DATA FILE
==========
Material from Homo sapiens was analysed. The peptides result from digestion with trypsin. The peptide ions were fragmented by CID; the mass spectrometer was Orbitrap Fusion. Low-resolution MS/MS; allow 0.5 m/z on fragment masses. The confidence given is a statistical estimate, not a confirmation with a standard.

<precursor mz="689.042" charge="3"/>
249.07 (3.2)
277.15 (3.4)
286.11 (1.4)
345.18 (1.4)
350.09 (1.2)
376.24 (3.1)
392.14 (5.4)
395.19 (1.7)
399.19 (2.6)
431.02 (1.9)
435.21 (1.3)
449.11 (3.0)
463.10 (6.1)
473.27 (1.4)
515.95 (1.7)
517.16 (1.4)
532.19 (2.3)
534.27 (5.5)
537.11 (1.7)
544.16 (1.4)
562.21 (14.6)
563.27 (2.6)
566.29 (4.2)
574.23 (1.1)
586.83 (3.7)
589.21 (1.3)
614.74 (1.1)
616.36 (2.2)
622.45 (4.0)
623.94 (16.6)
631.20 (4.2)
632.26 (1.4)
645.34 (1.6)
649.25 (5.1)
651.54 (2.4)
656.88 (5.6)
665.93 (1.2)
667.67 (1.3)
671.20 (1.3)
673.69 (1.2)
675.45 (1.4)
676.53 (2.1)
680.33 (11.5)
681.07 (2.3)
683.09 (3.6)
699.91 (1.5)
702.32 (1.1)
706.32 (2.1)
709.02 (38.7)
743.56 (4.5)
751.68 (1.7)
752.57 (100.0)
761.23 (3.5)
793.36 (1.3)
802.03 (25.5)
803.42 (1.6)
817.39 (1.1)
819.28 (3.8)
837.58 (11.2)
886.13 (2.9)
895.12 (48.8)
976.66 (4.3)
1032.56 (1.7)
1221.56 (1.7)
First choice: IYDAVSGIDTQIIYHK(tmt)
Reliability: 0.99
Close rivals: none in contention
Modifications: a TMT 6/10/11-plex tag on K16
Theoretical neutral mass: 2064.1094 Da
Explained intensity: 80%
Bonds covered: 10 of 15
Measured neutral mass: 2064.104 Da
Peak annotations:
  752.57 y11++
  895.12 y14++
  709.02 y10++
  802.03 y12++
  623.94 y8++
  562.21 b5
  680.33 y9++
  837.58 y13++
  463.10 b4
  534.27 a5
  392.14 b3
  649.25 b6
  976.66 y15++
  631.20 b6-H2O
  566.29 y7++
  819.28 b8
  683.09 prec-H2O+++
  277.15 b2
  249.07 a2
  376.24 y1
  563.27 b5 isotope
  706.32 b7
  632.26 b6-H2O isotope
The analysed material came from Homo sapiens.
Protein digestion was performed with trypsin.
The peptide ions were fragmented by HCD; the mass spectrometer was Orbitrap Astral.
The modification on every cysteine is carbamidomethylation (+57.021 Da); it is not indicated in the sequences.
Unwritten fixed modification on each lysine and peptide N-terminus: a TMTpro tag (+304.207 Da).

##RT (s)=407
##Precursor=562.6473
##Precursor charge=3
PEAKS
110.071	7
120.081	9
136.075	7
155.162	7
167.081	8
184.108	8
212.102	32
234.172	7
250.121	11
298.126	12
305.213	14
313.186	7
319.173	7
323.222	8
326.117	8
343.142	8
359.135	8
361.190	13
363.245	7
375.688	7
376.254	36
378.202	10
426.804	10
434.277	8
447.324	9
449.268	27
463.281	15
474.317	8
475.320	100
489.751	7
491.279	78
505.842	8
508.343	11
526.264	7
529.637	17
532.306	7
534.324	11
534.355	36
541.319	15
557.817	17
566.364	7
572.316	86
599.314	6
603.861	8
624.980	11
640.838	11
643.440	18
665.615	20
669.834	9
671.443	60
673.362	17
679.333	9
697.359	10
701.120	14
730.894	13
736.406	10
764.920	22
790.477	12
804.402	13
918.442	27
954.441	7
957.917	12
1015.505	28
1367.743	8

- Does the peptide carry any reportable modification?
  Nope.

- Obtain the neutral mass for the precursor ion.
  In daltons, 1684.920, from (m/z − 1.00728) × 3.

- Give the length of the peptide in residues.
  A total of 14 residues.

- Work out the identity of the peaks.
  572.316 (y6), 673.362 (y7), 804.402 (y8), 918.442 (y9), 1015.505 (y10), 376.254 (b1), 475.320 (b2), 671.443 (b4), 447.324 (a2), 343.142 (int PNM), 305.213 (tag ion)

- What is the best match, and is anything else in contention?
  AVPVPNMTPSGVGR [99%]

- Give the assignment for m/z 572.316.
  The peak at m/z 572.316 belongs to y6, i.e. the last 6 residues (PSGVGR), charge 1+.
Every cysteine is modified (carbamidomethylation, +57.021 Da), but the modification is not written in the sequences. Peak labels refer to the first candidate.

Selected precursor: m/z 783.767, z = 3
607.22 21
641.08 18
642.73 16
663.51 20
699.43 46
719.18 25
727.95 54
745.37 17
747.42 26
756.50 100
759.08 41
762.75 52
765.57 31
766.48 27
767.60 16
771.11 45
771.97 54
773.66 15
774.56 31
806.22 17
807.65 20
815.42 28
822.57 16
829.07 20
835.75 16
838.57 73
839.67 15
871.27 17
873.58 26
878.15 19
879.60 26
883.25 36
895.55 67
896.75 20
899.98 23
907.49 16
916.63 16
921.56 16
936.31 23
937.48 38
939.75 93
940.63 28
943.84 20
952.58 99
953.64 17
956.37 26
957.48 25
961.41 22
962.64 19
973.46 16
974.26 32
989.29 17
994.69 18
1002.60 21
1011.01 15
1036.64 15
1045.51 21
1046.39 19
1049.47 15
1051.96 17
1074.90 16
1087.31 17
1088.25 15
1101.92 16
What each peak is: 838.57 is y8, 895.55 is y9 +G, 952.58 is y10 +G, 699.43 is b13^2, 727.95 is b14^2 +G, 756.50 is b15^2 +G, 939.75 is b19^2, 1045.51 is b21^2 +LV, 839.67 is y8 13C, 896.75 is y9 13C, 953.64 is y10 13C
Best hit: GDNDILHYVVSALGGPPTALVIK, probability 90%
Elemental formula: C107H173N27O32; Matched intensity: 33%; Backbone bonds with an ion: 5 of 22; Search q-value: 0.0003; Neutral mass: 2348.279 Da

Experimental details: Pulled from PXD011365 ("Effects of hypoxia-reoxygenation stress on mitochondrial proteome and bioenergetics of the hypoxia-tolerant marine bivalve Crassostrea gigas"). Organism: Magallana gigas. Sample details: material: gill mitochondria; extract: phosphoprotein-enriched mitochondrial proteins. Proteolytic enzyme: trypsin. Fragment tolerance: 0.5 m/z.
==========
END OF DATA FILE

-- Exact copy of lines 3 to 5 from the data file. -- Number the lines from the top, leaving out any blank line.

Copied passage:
249.07 (3.2)
277.15 (3.4)
286.11 (1.4)